The game was always far more than who won the world series…few remember who won what and when. Every true baseball fan, however, remembers that Rogers Hornsby hit .424 and Babe Ruth hit 60 HRs, only to have that broken by Maris who hit 61 in ’61. Baseball is stats, geometry, continuity and a culture. Even today when I watch a baseball movie drama, I can tell if they know the game by the way they talk…their inability to do that, has ruined many baseball movies for me. The best I saw was, “For the Love of The Game” filmed at Yankee Stadium…they knew baseball.
One more quick story. Umpire Rich Garcia was in that movie. He had made the notoriously bad call allowing a Jeter homerun in the first game of playoffs with the Orioles in 96’. A friend of mine worked for the Yankees. He got me an autograph from Garcia. It reads, “Andy, I made that call for you…Rich Garcia.” What did I do with that?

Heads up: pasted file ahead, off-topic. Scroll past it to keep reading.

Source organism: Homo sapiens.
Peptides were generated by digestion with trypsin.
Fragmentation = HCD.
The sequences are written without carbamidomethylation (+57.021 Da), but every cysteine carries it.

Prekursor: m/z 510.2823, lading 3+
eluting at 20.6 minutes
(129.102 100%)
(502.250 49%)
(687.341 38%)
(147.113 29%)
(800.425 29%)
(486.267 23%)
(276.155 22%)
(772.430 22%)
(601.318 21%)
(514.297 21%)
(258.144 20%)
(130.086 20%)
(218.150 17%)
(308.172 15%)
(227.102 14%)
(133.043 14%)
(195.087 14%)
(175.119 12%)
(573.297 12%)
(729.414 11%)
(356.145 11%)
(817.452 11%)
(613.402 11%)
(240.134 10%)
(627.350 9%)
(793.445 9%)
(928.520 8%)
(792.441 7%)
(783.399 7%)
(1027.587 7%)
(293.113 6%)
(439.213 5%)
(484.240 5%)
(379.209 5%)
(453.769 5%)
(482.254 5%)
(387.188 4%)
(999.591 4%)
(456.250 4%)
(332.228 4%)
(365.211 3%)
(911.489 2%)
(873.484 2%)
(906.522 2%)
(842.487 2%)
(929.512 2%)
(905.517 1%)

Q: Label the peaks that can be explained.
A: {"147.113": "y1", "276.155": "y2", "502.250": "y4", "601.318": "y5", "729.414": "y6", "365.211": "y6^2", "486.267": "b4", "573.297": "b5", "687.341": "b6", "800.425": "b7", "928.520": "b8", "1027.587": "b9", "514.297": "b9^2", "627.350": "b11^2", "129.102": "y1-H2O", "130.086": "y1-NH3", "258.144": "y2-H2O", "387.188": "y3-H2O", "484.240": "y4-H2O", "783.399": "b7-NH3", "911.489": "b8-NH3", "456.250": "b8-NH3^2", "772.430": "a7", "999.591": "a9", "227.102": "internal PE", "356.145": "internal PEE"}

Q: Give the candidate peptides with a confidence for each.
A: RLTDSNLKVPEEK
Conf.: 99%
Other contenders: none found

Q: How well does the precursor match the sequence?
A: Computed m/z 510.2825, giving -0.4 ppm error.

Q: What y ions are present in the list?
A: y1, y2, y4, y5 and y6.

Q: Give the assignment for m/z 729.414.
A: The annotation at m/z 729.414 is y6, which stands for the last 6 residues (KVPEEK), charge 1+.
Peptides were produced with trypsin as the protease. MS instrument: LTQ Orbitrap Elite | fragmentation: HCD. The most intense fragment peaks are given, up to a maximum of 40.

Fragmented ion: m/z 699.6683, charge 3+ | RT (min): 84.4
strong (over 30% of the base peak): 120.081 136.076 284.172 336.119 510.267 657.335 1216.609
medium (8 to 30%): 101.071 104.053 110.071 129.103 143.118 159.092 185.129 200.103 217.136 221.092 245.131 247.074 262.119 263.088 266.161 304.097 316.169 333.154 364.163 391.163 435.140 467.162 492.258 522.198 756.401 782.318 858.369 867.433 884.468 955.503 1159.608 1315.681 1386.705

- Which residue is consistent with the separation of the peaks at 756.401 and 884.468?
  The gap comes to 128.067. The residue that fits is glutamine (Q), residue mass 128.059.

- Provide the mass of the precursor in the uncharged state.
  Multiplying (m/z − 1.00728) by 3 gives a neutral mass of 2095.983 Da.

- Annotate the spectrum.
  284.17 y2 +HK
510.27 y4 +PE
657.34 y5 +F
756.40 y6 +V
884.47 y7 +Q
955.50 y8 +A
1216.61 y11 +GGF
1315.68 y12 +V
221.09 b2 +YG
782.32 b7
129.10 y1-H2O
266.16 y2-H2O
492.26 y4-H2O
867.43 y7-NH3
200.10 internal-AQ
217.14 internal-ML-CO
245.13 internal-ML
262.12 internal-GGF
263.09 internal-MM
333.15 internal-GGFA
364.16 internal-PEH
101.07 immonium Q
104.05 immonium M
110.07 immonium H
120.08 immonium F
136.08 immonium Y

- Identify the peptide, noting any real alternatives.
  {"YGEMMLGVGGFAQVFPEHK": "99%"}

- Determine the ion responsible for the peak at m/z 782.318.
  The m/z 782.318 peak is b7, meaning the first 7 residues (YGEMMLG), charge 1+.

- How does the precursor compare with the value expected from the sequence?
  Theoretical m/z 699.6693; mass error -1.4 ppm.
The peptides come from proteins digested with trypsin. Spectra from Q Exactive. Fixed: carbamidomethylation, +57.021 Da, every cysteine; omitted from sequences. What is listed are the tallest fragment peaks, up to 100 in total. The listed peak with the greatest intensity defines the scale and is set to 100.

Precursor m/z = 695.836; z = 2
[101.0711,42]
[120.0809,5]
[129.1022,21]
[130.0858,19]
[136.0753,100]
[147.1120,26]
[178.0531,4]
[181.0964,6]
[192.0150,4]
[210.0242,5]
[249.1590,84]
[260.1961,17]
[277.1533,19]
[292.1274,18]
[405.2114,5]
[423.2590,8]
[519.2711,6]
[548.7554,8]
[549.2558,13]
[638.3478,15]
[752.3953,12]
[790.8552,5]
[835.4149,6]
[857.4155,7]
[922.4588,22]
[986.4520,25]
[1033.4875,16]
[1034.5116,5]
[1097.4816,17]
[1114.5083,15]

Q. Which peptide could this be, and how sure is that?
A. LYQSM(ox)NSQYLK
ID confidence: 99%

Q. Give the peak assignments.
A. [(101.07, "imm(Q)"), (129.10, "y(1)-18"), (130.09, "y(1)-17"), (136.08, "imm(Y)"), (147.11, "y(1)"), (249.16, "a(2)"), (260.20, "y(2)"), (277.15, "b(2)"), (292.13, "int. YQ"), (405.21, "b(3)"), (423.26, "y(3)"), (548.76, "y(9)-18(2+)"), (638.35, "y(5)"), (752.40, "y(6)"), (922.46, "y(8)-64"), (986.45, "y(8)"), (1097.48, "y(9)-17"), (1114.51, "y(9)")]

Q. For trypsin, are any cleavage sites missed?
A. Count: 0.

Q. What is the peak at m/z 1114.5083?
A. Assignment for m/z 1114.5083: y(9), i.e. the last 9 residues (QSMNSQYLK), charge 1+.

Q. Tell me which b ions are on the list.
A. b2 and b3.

Well, I got that out of my system. If you’re still here…thank you. As you read this essay, I hope it flashed through your mind that we’ve lost something; something that defined America at its best. If you want more “baseball” let me know. For example, you might want to hear of the time I tried to teach baseball to a woman from Bangladesh whose sons were in the little league. She tried to teach me about cricket. Neither of us was successful. Now that’s a story.